It was just last summer that Charlotte Perkins made the hardest decision of her life as she and her husband Jim were caught in the vise of the housing bust.
Wanting to downsize their lives as they headed toward retirement, they bought a new house in Mesa, Arizona, before they sold the old one, also in Mesa. Their previous home had been appraised at nearly $400,000 at the height of the market, but as the housing crisis ravaged Arizona, they were told they’d be lucky to get $200,000 for it.
They were carrying a loan of $260,000 on their original home alone, meaning they were well ‘underwater,’ owing much more than it was worth. Combined with the mortgage on the new house, their housing payments had become an “anchor around our necks,” she says, threatening to gobble up all their retirement savings and leave them with nothing.
The couple made a difficult call: They would do a ‘strategic default,’ and simply stop paying the old mortgage. “We really had to wrestle with it,” said Perkins, 60. “We had worked all of our lives to build good strong credit, and we’re proud people. But it came down to, ‘Can we keep doing this?’ We had to say ‘No.'”
As the housing bust drags on, many homeowners are thinking like Perkins. Almost 11 million homes are now underwater, says financial information provider CoreLogic. Around 3.5 million homeowners are behind in their payments and another 1.5 million homes are already in the foreclosure process, according to online marketplace RealtyTrac.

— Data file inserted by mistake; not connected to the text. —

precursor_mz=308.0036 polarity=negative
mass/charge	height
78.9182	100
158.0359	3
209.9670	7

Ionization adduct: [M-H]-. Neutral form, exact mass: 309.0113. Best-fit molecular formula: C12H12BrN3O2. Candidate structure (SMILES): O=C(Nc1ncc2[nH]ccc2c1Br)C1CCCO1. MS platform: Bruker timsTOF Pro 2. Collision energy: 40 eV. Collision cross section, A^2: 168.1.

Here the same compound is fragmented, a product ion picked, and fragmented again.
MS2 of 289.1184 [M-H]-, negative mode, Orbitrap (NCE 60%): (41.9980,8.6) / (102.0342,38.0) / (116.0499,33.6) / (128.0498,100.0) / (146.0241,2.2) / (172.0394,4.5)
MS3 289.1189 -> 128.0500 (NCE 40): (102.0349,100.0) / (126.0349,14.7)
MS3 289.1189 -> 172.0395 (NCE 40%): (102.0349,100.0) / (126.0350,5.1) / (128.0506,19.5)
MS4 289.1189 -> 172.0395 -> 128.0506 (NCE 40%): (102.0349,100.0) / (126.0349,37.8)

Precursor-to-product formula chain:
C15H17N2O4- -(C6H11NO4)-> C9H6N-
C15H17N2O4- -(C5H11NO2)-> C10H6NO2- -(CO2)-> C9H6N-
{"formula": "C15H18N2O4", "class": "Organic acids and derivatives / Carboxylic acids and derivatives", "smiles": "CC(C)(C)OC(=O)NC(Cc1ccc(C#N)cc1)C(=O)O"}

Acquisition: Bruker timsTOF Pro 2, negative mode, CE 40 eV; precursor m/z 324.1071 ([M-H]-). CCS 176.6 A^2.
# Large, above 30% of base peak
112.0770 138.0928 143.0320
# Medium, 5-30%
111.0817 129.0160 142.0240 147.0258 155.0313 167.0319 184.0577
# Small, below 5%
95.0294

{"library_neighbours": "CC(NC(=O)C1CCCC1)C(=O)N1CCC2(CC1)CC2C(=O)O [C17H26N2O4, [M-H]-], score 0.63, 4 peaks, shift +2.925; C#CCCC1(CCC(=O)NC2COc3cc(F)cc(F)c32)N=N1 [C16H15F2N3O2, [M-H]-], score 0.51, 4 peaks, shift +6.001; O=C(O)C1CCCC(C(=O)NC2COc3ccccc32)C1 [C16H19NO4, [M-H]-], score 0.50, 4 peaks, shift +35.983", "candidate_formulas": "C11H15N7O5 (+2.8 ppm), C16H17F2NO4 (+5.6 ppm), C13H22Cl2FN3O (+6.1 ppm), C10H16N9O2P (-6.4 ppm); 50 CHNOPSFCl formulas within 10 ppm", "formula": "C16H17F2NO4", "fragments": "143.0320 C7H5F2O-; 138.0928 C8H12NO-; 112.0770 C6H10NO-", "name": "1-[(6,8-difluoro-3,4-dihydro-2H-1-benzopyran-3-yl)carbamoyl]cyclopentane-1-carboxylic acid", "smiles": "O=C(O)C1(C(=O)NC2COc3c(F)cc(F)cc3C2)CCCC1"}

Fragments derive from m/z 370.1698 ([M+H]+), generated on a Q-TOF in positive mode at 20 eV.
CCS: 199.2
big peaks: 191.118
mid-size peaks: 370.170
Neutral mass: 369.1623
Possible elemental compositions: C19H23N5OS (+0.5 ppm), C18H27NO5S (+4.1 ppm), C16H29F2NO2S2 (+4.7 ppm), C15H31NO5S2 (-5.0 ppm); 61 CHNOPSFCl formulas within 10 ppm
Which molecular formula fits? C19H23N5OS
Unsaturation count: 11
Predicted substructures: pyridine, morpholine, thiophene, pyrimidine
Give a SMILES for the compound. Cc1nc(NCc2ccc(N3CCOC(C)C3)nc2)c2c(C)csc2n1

As banks start to work through their backlog of distressed properties, the New York Federal Reserve estimates that 3.6 million foreclosures will take place during the next couple of years.
So, the question is: Does it make sense to keep paying a massive mortgage, knowing that it might be decades before a home regains its prior value? Or is that akin to – as columnist James Surowiecki recently wrote in the New Yorker – “setting a pile of money on fire every month”?
“I constantly get the saddest e-mails from people saying, ‘I’ve exhausted all my life savings, my retirement is gone, and now I have to default,'” said Jon Maddux, CEO of YouWalkAway.com,
a foreclosure agency that helps clients with strategic default (and charges a fee for it). “But if they had seen the writing on the wall a couple of years earlier, stopped paying the mortgage and stayed in the home throughout the whole process, they would be in a much better financial position.”
There’s a moral component to that decision, of course. People naturally feel embarrassed about breaking a contract and not paying their bills; no one wants to be branded a deadbeat. But remember that companies default on their obligations when it makes financial sense for them to do so, via the bankruptcy process. Even the Mortgage Bankers Association itself, in a flourish of irony, arranged for a short sale of its Washington headquarters.
It’s not personal; it’s business. So think of strategic default as a business decision, and do a cold-eyed cost-benefit analysis of whether it makes sense for you, advises Carl Archer, an attorney with Maselli Warren in Princeton, New Jersey.
“People think it reflects on their integrity, and say ‘I wasn’t raised this way,'” said Archer. “But the more businesslike attitude is to say that there’s a contract, there are penalties for violating that contract, and sometimes it just makes financial sense to break it.”
The penalties largely revolve around your credit record, which admittedly gets blown up in the near-term. For a few years you can likely forget about qualifying for a mortgage or a car loan. When lenders are ready to take a chance on you again, you’ll have to pay for the privilege, with stiff interest rates due to your default history.